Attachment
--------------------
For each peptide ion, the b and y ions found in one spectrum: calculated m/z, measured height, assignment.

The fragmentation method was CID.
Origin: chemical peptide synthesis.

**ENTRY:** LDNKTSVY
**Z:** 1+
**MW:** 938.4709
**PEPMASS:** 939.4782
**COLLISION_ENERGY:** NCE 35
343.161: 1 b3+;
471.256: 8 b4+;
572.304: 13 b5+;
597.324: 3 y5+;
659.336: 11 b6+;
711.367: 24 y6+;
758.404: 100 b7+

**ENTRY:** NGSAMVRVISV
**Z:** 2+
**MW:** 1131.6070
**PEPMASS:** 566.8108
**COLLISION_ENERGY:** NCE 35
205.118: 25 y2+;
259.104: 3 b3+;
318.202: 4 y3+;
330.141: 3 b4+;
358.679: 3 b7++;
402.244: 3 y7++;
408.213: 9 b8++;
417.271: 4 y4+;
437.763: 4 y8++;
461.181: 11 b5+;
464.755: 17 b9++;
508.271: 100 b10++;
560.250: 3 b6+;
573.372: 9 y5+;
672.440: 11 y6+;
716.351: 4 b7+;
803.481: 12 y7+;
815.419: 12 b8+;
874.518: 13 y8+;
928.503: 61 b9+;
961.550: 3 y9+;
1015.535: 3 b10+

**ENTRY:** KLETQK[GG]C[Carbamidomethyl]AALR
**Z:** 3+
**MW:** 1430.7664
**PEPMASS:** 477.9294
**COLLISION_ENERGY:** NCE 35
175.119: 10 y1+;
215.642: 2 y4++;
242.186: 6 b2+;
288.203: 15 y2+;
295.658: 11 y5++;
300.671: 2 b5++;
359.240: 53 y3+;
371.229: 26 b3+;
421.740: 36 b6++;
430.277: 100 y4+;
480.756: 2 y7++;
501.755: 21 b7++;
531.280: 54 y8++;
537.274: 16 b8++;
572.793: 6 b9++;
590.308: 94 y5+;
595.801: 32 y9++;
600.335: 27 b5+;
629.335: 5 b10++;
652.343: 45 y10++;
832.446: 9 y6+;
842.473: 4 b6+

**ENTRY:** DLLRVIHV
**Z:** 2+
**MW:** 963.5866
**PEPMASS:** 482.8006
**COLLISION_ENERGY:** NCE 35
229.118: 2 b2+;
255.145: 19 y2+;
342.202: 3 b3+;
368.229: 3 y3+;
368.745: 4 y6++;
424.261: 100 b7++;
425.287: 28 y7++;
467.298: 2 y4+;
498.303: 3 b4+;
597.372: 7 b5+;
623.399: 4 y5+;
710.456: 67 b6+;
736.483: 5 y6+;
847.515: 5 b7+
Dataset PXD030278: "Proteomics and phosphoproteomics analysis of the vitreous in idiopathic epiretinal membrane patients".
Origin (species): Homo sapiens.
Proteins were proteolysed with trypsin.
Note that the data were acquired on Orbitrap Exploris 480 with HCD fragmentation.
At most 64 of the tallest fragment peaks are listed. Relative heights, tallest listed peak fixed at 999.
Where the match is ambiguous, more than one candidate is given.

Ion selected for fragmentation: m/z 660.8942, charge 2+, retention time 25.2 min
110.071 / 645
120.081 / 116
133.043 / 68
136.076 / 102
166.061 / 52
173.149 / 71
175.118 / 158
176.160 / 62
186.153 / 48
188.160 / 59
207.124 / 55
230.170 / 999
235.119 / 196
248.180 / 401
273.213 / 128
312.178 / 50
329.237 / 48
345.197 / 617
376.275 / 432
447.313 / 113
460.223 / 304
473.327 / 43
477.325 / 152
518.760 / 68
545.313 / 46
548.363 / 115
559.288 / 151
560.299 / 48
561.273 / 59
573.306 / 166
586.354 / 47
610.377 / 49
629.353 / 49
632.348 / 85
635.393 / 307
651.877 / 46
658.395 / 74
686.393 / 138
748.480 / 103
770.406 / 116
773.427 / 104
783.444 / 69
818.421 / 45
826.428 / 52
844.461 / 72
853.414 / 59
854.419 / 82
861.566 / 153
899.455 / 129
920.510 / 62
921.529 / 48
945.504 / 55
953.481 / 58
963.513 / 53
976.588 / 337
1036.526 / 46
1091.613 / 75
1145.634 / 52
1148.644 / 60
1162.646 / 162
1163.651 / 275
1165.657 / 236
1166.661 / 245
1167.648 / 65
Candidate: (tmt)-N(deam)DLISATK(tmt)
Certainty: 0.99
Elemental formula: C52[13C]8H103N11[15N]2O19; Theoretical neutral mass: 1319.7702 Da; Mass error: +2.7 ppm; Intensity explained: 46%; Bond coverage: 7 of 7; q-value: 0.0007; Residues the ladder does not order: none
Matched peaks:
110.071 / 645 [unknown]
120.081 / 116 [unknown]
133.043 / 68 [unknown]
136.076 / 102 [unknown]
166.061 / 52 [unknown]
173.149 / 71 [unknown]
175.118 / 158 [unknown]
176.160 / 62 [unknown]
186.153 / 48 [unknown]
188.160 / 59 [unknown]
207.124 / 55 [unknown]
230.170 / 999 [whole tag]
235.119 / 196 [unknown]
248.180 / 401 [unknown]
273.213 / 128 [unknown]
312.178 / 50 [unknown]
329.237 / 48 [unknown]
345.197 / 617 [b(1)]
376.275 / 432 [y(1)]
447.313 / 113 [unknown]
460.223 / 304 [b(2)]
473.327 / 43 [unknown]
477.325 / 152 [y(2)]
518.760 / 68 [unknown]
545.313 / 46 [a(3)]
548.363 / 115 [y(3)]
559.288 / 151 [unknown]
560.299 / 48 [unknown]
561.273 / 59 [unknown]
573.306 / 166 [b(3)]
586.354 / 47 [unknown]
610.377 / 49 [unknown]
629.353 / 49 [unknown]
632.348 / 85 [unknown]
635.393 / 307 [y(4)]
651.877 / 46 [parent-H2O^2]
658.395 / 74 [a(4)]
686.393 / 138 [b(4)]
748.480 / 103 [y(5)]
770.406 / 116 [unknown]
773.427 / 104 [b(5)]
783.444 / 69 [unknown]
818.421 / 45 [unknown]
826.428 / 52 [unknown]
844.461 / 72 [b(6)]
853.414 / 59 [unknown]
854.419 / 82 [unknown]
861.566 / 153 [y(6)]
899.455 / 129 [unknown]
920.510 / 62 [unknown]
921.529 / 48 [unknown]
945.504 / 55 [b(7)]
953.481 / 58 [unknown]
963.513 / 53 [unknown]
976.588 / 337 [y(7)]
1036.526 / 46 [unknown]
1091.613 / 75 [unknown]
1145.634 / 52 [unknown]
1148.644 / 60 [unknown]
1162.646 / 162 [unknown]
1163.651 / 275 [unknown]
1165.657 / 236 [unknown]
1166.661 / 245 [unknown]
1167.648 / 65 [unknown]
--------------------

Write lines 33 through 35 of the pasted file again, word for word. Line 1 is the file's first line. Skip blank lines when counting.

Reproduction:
560.250: 3 b6+;
573.372: 9 y5+;
672.440: 11 y6+;